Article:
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  1. JDK
  2. JDK-4421728

Specification required for mapping from class names to file names



    • Type: Enhancement
    • Status: Closed
    • Priority: P4
    • Resolution: Future Project
    • Affects Version/s: 1.0.2, 1.1, 1.1.3, 1.1.6, 1.1.8, 1.2.0, 1.2.1, 1.2.2, 1.3.0, 1.4.0, 1.4.2, 5.0, 6u26
    • Fix Version/s: None
    • Component/s: specification
    • Subcomponent:
    • CPU:
      generic, x86, sparc
    • OS:
      generic, solaris_2.6, solaris_7, solaris_8, windows_95, windows_98, windows_nt, windows_2000, windows_7


      To "write once run anywhere" it is necessary to have a defined mapping from
      class name to the file name that will contain the class. The absence of a
      strategy to address this issue results in unresolveable bugs and
      interoperability failure on all platforms.

      The mapping needs to be specified, rather than a choice of the implementation, in order for implementations on the same platform to be interoperable.

      Some examples of the problems that need to be solved by a platform-specific specfication of the class name to file name mapping:

      (1) Win32 and liks platforms are not case sensitive, while Java
      identifiers are.
      (2) The unix limit on the total length of a filename is much
      shorter than the limit on the length of a qualified Java identifier.
      (3) Java identifiers include unicode characters; none of the target
      file systems do.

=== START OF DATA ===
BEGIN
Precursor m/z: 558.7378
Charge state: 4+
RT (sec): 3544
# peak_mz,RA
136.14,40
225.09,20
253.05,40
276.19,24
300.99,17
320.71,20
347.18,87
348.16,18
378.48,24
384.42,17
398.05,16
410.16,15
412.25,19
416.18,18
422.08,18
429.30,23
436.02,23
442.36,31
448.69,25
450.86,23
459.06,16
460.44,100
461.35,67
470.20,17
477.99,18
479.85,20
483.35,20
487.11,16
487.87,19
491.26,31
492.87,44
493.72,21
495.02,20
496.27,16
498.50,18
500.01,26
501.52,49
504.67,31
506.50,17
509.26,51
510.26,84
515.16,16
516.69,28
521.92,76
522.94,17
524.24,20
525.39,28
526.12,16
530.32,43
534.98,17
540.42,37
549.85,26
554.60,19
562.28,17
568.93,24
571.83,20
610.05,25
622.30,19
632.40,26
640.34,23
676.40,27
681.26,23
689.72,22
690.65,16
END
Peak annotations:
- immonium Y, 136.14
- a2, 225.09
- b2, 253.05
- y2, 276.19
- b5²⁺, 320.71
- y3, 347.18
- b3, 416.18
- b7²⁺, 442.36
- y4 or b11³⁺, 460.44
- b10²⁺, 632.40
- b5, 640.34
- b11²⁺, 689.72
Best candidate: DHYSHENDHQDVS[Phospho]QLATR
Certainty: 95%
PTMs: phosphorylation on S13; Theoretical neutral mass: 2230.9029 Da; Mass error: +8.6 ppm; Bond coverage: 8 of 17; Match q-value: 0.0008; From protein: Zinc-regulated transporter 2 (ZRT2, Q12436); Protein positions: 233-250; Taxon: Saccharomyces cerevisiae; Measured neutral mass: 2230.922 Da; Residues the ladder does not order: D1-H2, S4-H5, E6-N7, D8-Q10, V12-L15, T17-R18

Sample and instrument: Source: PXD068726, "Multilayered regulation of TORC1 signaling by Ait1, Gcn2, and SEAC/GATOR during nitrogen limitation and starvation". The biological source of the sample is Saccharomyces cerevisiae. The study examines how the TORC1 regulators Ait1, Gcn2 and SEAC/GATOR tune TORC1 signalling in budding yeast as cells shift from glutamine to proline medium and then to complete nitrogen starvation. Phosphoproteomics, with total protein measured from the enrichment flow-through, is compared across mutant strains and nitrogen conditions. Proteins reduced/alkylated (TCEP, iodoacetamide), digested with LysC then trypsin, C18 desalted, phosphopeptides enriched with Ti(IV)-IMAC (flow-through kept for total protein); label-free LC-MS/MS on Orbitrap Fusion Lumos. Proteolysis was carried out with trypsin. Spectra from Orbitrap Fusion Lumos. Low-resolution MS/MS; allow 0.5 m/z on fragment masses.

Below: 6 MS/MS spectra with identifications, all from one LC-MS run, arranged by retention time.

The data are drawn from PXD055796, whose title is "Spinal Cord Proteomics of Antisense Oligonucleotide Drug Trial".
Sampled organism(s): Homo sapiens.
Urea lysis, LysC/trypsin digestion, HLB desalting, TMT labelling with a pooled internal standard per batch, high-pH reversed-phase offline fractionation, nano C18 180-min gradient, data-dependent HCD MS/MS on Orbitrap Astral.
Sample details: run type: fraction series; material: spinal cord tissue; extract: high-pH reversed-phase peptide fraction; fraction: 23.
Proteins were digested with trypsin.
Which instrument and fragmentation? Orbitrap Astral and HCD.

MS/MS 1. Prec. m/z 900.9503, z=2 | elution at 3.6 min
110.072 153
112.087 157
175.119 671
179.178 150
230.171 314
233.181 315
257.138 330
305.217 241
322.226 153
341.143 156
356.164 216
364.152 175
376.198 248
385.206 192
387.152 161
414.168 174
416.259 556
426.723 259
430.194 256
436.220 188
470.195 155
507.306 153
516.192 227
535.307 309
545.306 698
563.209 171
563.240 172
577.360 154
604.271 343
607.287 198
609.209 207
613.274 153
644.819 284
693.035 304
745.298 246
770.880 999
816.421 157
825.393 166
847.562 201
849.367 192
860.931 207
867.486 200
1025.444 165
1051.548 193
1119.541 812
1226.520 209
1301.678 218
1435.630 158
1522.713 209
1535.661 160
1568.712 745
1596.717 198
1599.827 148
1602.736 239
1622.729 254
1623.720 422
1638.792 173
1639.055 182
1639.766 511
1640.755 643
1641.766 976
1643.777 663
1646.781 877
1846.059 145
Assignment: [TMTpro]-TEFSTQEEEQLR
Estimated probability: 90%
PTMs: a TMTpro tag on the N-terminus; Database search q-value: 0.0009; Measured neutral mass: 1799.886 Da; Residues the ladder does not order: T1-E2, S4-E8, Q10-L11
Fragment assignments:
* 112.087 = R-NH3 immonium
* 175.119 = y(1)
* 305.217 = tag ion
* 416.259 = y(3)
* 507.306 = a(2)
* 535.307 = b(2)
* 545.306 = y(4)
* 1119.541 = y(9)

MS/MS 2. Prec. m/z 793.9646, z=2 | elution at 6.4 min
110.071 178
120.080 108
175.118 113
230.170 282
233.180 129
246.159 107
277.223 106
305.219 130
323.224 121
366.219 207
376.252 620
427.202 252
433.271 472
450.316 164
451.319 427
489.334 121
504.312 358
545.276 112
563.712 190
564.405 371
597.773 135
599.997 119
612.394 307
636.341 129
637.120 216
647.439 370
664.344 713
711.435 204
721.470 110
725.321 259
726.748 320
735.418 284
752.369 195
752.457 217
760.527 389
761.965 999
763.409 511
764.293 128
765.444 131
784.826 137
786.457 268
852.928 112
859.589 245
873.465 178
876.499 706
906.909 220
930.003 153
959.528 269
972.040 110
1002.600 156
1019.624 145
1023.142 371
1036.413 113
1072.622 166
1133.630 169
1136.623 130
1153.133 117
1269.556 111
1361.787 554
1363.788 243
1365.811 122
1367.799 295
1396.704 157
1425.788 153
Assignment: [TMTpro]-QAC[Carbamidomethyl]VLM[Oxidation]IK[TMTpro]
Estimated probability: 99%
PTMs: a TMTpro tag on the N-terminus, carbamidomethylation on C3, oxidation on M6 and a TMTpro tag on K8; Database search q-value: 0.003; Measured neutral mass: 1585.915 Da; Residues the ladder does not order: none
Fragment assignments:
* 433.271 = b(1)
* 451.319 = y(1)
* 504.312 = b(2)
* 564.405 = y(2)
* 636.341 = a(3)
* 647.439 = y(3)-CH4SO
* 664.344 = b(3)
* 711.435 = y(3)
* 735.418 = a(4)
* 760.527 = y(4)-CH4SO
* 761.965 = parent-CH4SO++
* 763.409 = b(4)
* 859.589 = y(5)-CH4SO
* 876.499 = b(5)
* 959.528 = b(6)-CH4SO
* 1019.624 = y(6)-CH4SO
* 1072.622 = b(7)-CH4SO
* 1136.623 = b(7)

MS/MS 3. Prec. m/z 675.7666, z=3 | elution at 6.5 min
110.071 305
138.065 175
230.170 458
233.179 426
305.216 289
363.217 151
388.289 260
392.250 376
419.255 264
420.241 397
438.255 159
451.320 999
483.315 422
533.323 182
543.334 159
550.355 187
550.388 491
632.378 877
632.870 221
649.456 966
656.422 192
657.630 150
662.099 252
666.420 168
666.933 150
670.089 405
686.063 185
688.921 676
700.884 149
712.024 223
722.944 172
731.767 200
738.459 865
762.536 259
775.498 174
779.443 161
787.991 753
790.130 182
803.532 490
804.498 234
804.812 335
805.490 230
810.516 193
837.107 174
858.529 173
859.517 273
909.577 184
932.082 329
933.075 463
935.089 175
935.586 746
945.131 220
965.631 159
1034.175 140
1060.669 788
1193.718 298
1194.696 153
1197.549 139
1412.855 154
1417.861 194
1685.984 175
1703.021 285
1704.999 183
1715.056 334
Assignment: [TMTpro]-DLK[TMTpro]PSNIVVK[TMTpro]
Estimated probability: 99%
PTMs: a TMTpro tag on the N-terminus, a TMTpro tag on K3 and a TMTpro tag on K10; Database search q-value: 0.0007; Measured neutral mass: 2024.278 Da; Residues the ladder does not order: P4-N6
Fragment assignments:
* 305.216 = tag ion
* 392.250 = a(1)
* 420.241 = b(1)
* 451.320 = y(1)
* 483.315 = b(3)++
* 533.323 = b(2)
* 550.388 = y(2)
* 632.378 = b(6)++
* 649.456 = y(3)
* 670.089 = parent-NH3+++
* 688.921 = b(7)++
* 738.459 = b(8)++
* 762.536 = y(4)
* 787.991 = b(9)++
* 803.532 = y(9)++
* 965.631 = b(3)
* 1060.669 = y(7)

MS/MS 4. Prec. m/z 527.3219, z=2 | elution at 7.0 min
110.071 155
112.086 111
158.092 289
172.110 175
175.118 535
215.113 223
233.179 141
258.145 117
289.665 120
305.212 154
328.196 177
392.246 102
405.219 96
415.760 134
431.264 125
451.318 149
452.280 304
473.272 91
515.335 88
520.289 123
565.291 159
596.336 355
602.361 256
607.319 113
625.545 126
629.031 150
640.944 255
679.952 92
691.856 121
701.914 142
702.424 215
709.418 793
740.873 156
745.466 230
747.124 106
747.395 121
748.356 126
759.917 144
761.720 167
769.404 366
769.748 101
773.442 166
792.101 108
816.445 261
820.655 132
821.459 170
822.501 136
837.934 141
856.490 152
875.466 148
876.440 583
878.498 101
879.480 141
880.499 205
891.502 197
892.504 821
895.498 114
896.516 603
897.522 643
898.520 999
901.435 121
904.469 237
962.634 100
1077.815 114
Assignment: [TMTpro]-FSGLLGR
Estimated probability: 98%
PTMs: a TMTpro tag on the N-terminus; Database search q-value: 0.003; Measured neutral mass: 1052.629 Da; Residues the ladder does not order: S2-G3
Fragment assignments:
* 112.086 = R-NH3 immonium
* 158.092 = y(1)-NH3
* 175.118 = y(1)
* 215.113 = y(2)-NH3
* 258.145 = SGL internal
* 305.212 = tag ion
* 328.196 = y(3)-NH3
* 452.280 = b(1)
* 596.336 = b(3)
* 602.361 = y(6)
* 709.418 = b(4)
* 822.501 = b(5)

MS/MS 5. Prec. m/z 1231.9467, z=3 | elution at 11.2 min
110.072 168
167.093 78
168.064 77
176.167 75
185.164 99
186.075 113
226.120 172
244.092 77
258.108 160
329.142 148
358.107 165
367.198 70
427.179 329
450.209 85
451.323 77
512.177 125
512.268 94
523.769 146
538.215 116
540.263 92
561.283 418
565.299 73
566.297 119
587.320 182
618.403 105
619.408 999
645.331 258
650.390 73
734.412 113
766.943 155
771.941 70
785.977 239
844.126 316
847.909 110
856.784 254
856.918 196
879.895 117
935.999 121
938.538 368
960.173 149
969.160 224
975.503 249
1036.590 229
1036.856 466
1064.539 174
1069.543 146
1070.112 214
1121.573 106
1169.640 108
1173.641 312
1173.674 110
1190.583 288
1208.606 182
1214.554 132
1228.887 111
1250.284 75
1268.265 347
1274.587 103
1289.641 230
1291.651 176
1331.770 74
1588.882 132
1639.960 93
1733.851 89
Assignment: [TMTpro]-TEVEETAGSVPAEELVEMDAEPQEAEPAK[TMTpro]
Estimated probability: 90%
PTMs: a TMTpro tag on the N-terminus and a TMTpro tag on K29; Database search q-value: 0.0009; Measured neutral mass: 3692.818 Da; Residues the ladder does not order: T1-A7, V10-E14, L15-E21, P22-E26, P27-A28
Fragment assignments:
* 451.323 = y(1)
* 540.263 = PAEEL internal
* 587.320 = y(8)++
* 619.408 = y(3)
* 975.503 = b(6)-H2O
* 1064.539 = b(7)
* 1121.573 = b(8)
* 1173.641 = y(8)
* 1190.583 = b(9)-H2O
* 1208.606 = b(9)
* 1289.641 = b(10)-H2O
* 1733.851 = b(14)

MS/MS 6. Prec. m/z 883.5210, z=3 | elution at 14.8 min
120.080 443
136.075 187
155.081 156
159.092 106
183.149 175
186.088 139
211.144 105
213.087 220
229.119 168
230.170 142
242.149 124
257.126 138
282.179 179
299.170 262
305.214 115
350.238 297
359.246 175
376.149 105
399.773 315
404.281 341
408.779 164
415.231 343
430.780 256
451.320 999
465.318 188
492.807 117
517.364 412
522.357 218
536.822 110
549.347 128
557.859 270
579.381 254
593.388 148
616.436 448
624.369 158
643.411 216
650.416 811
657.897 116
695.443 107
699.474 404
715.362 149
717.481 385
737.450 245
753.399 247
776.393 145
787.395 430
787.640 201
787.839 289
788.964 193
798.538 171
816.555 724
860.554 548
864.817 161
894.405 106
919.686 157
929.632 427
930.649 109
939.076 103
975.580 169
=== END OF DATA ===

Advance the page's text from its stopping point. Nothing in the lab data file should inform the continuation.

A further problem arises because the tools we provide to produce jar files
      may have to be aware of this mapping to undo it.

      Here is a sample program which the available specifications do not
      give enough information to tell a compiler how to behave:

      frog$ cat -n T.java
           1 /** doc for T */
           2 public class T {
           3 /** doc for id\u0ca0\u0ca1 */
           4 public static class id\u0ca0\u0ca1 {
           5 public void f() {}
           6 }
           7 /** doc for id\u0ca1\u0ca0 */
           8 public static class id\u0ca1\u0ca0 {
           9 public void g() {}
          10 }
          11 public static void main(String[] args) {
          12 new id\u0ca0\u0ca1().f();
          13 new id\u0ca1\u0ca0().g();
          14 }
          15 }

      One suggestion would be to use a cryptographically strong hash function to
      hash the class name to 256 bits and encode those bits to a filename that
      is acceptable on all platforms.

      neal.gafter@Eng 2001-03-05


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              abuckley Alex Buckley
              gafter Neal Gafter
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